“So does most of what the English say and do.”  Finian pushed forward on his elbows.  “The way is clear. We’re off.”

            They hurried across, staying low.  The highway might only be wide enough for two wagons to pass, but it ran straight as an arrowshot in either direction.  It would be easy for them to see anyone coming.  And easy for anyone to see them.   There was also a ridge a few yards back that lined the far side. Anyone could be up there waiting with arrows.  But apparently, they had no choice. They had to cross the highway.

            “Why is that?” she asked when they were safely across and striding up a steep, narrow, almost imperceptible path that Finian had found on the hill beyond.  “Why did we have to cross the highway?  Could we not have kept to the east side and headed south for Dublin?  This is the way to Dublin, is it not?” she added after a long moment of silence ensued.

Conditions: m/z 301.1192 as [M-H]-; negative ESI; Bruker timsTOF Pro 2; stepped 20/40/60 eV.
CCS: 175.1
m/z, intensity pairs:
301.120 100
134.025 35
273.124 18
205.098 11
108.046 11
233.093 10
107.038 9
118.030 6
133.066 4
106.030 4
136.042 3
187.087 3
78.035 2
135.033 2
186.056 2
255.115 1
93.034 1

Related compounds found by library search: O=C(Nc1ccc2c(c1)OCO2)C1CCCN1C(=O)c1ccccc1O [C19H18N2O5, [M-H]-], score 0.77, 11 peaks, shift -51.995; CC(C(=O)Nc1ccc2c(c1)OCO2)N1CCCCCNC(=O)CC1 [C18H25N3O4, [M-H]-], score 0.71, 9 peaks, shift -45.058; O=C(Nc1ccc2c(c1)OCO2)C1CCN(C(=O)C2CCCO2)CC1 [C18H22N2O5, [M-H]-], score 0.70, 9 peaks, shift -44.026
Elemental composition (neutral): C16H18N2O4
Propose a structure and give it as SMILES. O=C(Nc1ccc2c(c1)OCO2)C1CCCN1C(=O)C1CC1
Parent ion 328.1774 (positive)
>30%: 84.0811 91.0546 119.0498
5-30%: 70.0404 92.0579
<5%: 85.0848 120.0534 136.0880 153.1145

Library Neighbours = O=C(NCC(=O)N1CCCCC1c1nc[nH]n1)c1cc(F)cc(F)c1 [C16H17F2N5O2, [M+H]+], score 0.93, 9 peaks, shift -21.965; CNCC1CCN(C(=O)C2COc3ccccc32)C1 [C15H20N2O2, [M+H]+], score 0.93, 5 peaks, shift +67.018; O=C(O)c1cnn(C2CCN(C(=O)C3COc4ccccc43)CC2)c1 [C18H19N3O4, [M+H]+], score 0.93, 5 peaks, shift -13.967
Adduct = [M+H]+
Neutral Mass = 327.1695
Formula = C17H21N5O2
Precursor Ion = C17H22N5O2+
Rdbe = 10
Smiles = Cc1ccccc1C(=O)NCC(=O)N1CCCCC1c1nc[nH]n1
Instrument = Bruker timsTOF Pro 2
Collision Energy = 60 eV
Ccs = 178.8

He still didn’t reply.  The hill was long and steep, and as climbing was beginning to take all Senna’s strength, she was just as glad to have the conversation halt momentarily.

            They climbed swiftly, ducking under sloping tree branches that dripped with moss maybe a hundred years old.  Silvery light slanted through their feathery veined fingers, making the world glow with greenish-grey light.  It smelled fresh.

            They finally crested the ridge.  The path, while still only wide enough for one at a time, at least leveled out.  Senna stopped and bent over, breathing hard.   Behind her, Finian was breathing slightly heavier than usual.  Very slightly.

            She looked back.  He was mostly a silhouette of power, standing upright, looking down to the road below.  With the moonlight washing over him, his body was cut clear, like something hewn from rock.   Dark hair spilled down to his shoulders.  Impatiently, he raked it behind his ear, revealing the dark outline of a square, stubbly jaw and chin.  She could see the thick hilt of his sword rising up above his left shoulder.